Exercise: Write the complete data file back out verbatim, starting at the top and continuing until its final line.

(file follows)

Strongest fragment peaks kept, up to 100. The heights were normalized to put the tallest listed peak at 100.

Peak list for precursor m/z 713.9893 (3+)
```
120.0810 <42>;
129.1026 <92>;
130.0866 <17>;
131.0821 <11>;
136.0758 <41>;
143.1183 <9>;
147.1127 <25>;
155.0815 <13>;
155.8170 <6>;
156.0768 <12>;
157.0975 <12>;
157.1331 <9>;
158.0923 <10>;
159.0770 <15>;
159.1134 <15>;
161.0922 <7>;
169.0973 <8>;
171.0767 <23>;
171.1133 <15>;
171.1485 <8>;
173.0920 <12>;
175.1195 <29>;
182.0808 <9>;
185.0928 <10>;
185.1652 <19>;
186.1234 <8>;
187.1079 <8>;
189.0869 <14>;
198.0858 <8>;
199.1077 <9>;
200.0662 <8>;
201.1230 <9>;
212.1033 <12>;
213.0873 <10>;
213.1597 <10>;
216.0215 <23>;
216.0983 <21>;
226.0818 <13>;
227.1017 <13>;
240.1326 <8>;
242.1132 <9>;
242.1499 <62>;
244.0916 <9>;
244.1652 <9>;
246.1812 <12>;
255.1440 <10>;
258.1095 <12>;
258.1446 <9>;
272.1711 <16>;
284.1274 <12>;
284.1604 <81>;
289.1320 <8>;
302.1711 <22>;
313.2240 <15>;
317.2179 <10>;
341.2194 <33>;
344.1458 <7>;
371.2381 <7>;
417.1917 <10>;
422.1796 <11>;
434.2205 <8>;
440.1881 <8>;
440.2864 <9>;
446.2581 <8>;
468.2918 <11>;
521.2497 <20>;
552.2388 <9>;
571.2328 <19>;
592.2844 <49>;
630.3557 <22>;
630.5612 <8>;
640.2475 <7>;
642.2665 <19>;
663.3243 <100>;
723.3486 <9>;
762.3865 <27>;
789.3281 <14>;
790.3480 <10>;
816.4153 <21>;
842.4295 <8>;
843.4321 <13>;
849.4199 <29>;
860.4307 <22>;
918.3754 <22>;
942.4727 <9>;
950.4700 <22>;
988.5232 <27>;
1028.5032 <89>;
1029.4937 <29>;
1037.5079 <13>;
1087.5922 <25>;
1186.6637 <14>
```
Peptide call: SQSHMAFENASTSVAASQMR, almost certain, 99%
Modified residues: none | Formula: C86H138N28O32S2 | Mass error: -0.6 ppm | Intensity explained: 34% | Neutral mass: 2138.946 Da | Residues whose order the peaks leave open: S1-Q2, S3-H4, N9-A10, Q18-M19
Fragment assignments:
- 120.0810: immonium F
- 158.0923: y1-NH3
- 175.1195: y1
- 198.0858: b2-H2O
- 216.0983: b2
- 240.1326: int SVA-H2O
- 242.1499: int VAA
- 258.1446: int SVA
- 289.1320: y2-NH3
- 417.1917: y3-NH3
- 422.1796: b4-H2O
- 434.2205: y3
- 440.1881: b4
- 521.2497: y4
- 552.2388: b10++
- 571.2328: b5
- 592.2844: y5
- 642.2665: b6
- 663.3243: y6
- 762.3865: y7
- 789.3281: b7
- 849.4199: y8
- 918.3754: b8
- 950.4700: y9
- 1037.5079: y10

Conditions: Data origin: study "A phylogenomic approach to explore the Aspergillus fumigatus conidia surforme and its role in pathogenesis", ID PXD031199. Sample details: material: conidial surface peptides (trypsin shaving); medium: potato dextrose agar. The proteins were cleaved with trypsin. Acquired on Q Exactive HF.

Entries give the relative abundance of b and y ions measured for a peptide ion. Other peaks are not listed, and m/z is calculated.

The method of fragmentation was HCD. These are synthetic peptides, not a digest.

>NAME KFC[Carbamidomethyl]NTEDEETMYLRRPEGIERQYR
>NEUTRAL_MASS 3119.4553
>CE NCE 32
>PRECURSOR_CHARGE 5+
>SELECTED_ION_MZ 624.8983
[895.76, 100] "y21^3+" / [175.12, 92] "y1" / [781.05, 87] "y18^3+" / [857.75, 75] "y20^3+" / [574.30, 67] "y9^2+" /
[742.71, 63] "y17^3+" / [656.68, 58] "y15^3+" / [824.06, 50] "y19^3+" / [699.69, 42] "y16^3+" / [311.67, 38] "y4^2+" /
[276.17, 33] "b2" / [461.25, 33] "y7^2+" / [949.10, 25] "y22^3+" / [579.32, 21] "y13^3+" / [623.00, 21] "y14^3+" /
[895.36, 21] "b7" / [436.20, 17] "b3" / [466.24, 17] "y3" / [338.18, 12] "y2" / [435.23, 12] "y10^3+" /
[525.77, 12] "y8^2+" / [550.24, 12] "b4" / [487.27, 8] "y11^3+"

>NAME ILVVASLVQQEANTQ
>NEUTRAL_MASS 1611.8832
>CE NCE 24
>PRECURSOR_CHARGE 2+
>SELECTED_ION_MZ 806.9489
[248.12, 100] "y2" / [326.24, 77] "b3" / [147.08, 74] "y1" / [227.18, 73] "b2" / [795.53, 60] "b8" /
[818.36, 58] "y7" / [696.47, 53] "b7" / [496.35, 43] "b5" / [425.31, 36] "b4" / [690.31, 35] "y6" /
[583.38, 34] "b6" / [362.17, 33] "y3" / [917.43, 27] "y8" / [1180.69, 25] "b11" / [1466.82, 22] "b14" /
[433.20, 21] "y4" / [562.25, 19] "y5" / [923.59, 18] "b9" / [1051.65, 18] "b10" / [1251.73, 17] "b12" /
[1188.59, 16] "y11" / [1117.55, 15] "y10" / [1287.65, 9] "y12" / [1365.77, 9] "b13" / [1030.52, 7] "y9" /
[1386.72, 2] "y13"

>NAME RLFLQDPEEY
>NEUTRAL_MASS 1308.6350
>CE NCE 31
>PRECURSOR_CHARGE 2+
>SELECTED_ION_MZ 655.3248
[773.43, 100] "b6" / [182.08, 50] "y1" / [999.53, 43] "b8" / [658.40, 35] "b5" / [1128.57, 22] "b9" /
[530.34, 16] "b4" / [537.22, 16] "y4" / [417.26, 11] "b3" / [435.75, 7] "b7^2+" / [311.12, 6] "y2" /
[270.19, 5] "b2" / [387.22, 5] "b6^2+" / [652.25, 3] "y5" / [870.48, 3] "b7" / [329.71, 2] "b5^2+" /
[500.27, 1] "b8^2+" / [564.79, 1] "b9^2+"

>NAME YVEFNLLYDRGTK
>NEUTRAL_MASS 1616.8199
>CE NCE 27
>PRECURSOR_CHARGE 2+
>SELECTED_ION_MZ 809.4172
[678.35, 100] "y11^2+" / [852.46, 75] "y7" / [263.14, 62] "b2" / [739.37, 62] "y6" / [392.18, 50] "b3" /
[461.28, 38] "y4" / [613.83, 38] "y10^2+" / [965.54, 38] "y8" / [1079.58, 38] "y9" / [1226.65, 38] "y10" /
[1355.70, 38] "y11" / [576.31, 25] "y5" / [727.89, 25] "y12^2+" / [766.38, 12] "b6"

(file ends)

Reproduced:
Strongest fragment peaks kept, up to 100. The heights were normalized to put the tallest listed peak at 100.

Peak list for precursor m/z 713.9893 (3+)
```
120.0810 <42>;
129.1026 <92>;
130.0866 <17>;
131.0821 <11>;
136.0758 <41>;
143.1183 <9>;
147.1127 <25>;
155.0815 <13>;
155.8170 <6>;
156.0768 <12>;
157.0975 <12>;
157.1331 <9>;
158.0923 <10>;
159.0770 <15>;
159.1134 <15>;
161.0922 <7>;
169.0973 <8>;
171.0767 <23>;
171.1133 <15>;
171.1485 <8>;
173.0920 <12>;
175.1195 <29>;
182.0808 <9>;
185.0928 <10>;
185.1652 <19>;
186.1234 <8>;
187.1079 <8>;
189.0869 <14>;
198.0858 <8>;
199.1077 <9>;
200.0662 <8>;
201.1230 <9>;
212.1033 <12>;
213.0873 <10>;
213.1597 <10>;
216.0215 <23>;
216.0983 <21>;
226.0818 <13>;
227.1017 <13>;
240.1326 <8>;
242.1132 <9>;
242.1499 <62>;
244.0916 <9>;
244.1652 <9>;
246.1812 <12>;
255.1440 <10>;
258.1095 <12>;
258.1446 <9>;
272.1711 <16>;
284.1274 <12>;
284.1604 <81>;
289.1320 <8>;
302.1711 <22>;
313.2240 <15>;
317.2179 <10>;
341.2194 <33>;
344.1458 <7>;
371.2381 <7>;
417.1917 <10>;
422.1796 <11>;
434.2205 <8>;
440.1881 <8>;
440.2864 <9>;
446.2581 <8>;
468.2918 <11>;
521.2497 <20>;
552.2388 <9>;
571.2328 <19>;
592.2844 <49>;
630.3557 <22>;
630.5612 <8>;
640.2475 <7>;
642.2665 <19>;
663.3243 <100>;
723.3486 <9>;
762.3865 <27>;
789.3281 <14>;
790.3480 <10>;
816.4153 <21>;
842.4295 <8>;
843.4321 <13>;
849.4199 <29>;
860.4307 <22>;
918.3754 <22>;
942.4727 <9>;
950.4700 <22>;
988.5232 <27>;
1028.5032 <89>;
1029.4937 <29>;
1037.5079 <13>;
1087.5922 <25>;
1186.6637 <14>
```
Peptide call: SQSHMAFENASTSVAASQMR, almost certain, 99%
Modified residues: none | Formula: C86H138N28O32S2 | Mass error: -0.6 ppm | Intensity explained: 34% | Neutral mass: 2138.946 Da | Residues whose order the peaks leave open: S1-Q2, S3-H4, N9-A10, Q18-M19
Fragment assignments:
- 120.0810: immonium F
- 158.0923: y1-NH3
- 175.1195: y1
- 198.0858: b2-H2O
- 216.0983: b2
- 240.1326: int SVA-H2O
- 242.1499: int VAA
- 258.1446: int SVA
- 289.1320: y2-NH3
- 417.1917: y3-NH3
- 422.1796: b4-H2O
- 434.2205: y3
- 440.1881: b4
- 521.2497: y4
- 552.2388: b10++
- 571.2328: b5
- 592.2844: y5
- 642.2665: b6
- 663.3243: y6
- 762.3865: y7
- 789.3281: b7
- 849.4199: y8
- 918.3754: b8
- 950.4700: y9
- 1037.5079: y10

Conditions: Data origin: study "A phylogenomic approach to explore the Aspergillus fumigatus conidia surforme and its role in pathogenesis", ID PXD031199. Sample details: material: conidial surface peptides (trypsin shaving); medium: potato dextrose agar. The proteins were cleaved with trypsin. Acquired on Q Exactive HF.

Entries give the relative abundance of b and y ions measured for a peptide ion. Other peaks are not listed, and m/z is calculated.

The method of fragmentation was HCD. These are synthetic peptides, not a digest.

>NAME KFC[Carbamidomethyl]NTEDEETMYLRRPEGIERQYR
>NEUTRAL_MASS 3119.4553
>CE NCE 32
>PRECURSOR_CHARGE 5+
>SELECTED_ION_MZ 624.8983
[895.76, 100] "y21^3+" / [175.12, 92] "y1" / [781.05, 87] "y18^3+" / [857.75, 75] "y20^3+" / [574.30, 67] "y9^2+" /
[742.71, 63] "y17^3+" / [656.68, 58] "y15^3+" / [824.06, 50] "y19^3+" / [699.69, 42] "y16^3+" / [311.67, 38] "y4^2+" /
[276.17, 33] "b2" / [461.25, 33] "y7^2+" / [949.10, 25] "y22^3+" / [579.32, 21] "y13^3+" / [623.00, 21] "y14^3+" /
[895.36, 21] "b7" / [436.20, 17] "b3" / [466.24, 17] "y3" / [338.18, 12] "y2" / [435.23, 12] "y10^3+" /
[525.77, 12] "y8^2+" / [550.24, 12] "b4" / [487.27, 8] "y11^3+"

>NAME ILVVASLVQQEANTQ
>NEUTRAL_MASS 1611.8832
>CE NCE 24
>PRECURSOR_CHARGE 2+
>SELECTED_ION_MZ 806.9489
[248.12, 100] "y2" / [326.24, 77] "b3" / [147.08, 74] "y1" / [227.18, 73] "b2" / [795.53, 60] "b8" /
[818.36, 58] "y7" / [696.47, 53] "b7" / [496.35, 43] "b5" / [425.31, 36] "b4" / [690.31, 35] "y6" /
[583.38, 34] "b6" / [362.17, 33] "y3" / [917.43, 27] "y8" / [1180.69, 25] "b11" / [1466.82, 22] "b14" /
[433.20, 21] "y4" / [562.25, 19] "y5" / [923.59, 18] "b9" / [1051.65, 18] "b10" / [1251.73, 17] "b12" /
[1188.59, 16] "y11" / [1117.55, 15] "y10" / [1287.65, 9] "y12" / [1365.77, 9] "b13" / [1030.52, 7] "y9" /
[1386.72, 2] "y13"

>NAME RLFLQDPEEY
>NEUTRAL_MASS 1308.6350
>CE NCE 31
>PRECURSOR_CHARGE 2+
>SELECTED_ION_MZ 655.3248
[773.43, 100] "b6" / [182.08, 50] "y1" / [999.53, 43] "b8" / [658.40, 35] "b5" / [1128.57, 22] "b9" /
[530.34, 16] "b4" / [537.22, 16] "y4" / [417.26, 11] "b3" / [435.75, 7] "b7^2+" / [311.12, 6] "y2" /
[270.19, 5] "b2" / [387.22, 5] "b6^2+" / [652.25, 3] "y5" / [870.48, 3] "b7" / [329.71, 2] "b5^2+" /
[500.27, 1] "b8^2+" / [564.79, 1] "b9^2+"

>NAME YVEFNLLYDRGTK
>NEUTRAL_MASS 1616.8199
>CE NCE 27
>PRECURSOR_CHARGE 2+
>SELECTED_ION_MZ 809.4172
[678.35, 100] "y11^2+" / [852.46, 75] "y7" / [263.14, 62] "b2" / [739.37, 62] "y6" / [392.18, 50] "b3" /
[461.28, 38] "y4" / [613.83, 38] "y10^2+" / [965.54, 38] "y8" / [1079.58, 38] "y9" / [1226.65, 38] "y10" /
[1355.70, 38] "y11" / [576.31, 25] "y5" / [727.89, 25] "y12^2+" / [766.38, 12] "b6"